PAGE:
Petrini leans back in his leather chair behind his massive wooden desk in his office in Bra. He folds his hands across his ample paunch and, choosing his words carefully, continues: “It is useless to force the rhythms of life. If I live with the anxiety to go fast, I will not live well. My addiction to speed will make me sick. The art of living is about learning how to give time to each and every thing. If I have sacrificed my life to speed, then that is impossible.”

Moments pass in silence until Petrini adds quietly: “We all go to the same place, so let us go there slowly.”

The Ingredients of Slow Food

“Have you heard the joke about the turtle and the snail?” deadpans Patrick Martins, 28, president of Slow Food’s U.S. operations, as he sips his espresso in a cafe in Bra. “In the middle of the forest, a turtle and a snail have a gruesome head-on collision. The snail is rushed to the emergency room, where a doctor asks what happened. On the edge of consciousness, the snail responds, ‘I don’t know, Doc. It all happened so fast.’ “


Martins, a gastronome who wrote his master’s thesis on the politics of medieval food sculpture when he was attending the Tisch School at New York University, speaks slowly and deliberately. Having delivered the punch line, he smiles liberally — a New Yorker who admits that he’s lost some of his island edginess after two years in this small town nestled in the hills of the Piedmont region of Italy. “Just the type of joke you’d imagine we’d tell around here, right?”

Sure, considering Slow Food’s penchant for all things slow. Not to mention that it is one of the few organizations in the world to select the snail as its logo and ideological symbol. The mollusk is featured in the windows of Italian eateries, known locally as osterie, throughout the country — a beacon to those looking for genuine, traditional, local cooking. It also happens to adorn everything that comes out of the office of Slow Food Editore, the organization’s publishing arm. The folks at Slow Food are anything but slow when it comes to spreading the word. The organization publishes a wide range of materials: “The Snail,” a newsletter that is distributed to all 60,000 members worldwide; “Slow: The International Herald of Tastes,” a quarterly magazine published in five languages; and several prestigious food and wine guides, such as “Osterie d’Italia” and “Vini d’Italia.”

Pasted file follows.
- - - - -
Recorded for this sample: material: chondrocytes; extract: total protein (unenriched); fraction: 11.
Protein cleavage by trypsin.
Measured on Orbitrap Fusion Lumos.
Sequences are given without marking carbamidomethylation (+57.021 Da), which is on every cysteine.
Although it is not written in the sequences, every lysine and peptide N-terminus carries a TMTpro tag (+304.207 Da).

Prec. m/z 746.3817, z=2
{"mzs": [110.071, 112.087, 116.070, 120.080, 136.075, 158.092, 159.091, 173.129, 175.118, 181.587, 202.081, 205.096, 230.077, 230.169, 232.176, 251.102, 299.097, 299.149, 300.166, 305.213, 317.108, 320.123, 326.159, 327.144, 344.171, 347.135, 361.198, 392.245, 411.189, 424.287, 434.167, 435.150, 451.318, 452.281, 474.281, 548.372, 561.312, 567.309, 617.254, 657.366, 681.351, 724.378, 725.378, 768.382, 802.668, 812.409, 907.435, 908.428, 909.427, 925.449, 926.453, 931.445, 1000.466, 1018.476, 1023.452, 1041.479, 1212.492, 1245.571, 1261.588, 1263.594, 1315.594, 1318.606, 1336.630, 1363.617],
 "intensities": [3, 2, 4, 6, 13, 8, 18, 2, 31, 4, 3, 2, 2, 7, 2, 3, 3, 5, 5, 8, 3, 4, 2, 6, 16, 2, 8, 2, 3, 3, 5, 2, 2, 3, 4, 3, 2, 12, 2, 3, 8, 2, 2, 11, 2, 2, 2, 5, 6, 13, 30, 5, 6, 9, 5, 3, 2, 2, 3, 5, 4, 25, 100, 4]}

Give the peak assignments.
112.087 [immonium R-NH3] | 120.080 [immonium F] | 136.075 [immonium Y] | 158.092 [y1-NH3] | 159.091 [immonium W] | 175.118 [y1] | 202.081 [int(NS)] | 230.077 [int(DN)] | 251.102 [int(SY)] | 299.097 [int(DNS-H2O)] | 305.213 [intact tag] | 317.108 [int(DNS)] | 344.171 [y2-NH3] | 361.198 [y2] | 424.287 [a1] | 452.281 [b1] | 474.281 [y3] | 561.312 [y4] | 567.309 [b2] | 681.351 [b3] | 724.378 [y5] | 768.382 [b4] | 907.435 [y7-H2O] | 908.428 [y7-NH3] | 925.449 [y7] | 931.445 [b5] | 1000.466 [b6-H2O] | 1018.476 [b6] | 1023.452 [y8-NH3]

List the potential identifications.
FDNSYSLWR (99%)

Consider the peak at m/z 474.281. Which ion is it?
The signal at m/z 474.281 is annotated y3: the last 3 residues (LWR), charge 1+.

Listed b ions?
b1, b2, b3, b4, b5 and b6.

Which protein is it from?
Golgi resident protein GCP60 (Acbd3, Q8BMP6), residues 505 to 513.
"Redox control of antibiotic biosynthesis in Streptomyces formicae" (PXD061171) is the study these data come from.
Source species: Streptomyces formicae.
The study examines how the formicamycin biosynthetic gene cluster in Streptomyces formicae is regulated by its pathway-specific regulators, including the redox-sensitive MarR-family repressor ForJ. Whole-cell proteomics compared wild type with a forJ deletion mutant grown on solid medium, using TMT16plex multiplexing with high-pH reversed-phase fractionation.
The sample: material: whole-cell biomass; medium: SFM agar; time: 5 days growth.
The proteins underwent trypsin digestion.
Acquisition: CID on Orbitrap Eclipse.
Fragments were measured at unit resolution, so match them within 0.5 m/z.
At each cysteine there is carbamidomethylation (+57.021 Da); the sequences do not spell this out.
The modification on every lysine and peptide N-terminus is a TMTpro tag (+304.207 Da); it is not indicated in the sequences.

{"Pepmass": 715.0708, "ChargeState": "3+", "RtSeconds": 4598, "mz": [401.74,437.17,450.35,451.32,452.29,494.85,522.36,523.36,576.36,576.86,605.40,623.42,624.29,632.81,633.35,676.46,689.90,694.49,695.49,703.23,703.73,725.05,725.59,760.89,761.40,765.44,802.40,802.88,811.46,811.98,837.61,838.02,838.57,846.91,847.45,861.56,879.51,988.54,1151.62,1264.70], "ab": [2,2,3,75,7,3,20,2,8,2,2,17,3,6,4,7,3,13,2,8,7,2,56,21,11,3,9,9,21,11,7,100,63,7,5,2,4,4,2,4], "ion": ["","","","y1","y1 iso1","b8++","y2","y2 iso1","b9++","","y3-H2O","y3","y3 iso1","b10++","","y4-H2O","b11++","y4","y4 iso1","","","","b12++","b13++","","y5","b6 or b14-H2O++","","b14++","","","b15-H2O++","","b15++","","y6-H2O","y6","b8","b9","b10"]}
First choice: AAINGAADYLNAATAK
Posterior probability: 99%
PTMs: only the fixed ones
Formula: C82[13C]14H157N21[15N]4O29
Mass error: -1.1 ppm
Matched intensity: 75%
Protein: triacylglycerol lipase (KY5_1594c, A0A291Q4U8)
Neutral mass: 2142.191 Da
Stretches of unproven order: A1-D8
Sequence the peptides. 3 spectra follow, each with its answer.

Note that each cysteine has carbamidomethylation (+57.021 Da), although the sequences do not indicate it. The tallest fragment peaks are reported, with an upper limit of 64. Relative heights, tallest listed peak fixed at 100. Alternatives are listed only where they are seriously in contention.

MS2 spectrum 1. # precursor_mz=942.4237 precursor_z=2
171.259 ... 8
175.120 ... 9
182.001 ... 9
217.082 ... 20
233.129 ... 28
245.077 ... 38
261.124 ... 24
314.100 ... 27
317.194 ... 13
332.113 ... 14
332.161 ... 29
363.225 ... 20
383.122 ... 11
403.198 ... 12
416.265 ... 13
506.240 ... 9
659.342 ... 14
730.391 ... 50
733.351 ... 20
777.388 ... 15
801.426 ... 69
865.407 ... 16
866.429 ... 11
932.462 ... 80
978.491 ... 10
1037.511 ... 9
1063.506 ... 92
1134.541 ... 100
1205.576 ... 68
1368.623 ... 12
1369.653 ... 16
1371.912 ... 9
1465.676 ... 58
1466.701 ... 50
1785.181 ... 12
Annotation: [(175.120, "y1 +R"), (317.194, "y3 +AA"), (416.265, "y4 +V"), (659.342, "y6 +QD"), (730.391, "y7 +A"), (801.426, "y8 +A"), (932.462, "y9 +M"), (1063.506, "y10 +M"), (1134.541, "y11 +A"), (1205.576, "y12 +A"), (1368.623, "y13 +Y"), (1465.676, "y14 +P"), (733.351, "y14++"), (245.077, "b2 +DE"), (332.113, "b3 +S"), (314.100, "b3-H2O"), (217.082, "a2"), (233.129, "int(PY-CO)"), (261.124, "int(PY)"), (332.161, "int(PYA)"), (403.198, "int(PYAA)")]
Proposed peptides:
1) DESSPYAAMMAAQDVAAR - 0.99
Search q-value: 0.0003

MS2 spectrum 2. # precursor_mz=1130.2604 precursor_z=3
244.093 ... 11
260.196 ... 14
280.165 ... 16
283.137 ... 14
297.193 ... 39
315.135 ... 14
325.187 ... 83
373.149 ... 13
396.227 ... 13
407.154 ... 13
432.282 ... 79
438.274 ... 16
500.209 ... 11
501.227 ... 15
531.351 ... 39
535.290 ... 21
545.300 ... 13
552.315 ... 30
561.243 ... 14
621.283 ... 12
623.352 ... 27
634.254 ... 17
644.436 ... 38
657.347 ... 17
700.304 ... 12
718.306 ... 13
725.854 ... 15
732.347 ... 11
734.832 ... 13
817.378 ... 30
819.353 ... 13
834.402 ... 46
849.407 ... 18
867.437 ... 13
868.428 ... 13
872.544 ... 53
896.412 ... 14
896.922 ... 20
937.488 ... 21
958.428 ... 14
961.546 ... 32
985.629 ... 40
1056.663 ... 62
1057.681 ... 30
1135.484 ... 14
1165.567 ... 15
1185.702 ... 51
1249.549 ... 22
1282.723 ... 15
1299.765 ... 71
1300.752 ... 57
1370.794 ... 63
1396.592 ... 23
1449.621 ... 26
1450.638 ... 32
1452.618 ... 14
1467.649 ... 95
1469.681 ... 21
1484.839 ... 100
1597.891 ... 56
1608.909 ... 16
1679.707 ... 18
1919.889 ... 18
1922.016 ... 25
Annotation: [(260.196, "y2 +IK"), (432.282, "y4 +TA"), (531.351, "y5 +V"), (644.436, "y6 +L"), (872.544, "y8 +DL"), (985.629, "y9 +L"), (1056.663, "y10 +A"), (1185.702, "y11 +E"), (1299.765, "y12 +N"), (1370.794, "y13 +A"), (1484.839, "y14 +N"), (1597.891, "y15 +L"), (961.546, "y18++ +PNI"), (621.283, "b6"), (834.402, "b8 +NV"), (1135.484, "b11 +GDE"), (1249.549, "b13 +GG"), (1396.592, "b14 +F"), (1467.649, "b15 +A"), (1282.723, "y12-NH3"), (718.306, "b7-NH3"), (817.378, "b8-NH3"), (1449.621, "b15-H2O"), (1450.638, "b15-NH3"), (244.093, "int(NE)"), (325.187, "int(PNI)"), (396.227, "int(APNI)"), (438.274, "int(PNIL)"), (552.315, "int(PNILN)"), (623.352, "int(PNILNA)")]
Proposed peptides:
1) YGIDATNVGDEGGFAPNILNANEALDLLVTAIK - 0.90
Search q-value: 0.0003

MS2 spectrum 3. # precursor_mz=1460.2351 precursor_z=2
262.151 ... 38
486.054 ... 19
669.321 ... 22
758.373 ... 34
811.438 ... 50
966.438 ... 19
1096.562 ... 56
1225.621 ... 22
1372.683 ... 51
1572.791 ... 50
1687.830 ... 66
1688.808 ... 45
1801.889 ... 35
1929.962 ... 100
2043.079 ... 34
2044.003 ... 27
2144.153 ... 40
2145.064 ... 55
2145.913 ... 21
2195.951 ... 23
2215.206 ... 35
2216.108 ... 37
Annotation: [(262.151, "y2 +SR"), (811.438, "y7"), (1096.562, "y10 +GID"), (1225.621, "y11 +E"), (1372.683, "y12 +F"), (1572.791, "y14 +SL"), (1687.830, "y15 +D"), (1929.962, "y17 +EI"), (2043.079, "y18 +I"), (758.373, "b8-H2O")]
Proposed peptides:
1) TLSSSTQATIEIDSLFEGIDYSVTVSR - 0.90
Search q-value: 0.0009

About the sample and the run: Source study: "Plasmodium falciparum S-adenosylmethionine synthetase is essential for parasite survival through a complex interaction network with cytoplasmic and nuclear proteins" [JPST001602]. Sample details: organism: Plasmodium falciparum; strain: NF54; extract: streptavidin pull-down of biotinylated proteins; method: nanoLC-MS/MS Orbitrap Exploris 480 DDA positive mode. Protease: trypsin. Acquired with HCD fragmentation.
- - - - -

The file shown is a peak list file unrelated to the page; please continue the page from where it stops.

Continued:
After publishing Guida ai Vini del Mondo, a 1,250-page wine guide that describes 2,000 vineyards and 6,500 wines in 30 countries, Slow Food decided to embark on an equally ambitious project: the creation of an online catalogue of the world’s artisanal food products and producers. “We plan to build a worldwide network of artisanal and traditional foods, and to use our network to promote those foods,” explains Renato Sardo, 31, director of Slow Food International, which is responsible for coordinating all of the organization’s offices and events. “Eventually, we want to offer people an entirely new food-production-and-distribution model — an alternative to the current big-scale, industrialized model.”

So, yes, the joke about the turtle and the snail is the type of joke that you’d imagine hearing in the courtyard of Slow Food’s villa on Via della Mendicita Istruita. The joke becomes poignant when you realize that Slow Food traces its origins back to what began, Martins says, as something of a not-so-funny joke. In 1986, McDonald’s opened a restaurant at the base of the Spanish Steps in Rome’s Piazza di Spagna. Petrini — who at the time was both a journalist and head of Arcigola, a nonprofit food-and-wine association that he had cofounded — was outraged. “Petrini loathed the idea of the ugly, neon, golden arches looming large in the middle of this beautiful square,” says Martins. “Plus, he was outraged by the odor of fried food.” So Petrini and a group of his leftist-intellectual friends protested and arrived at what Petrini calls an “Italian compromise”: McDonald’s removed its golden arches but continued to feed the Romans.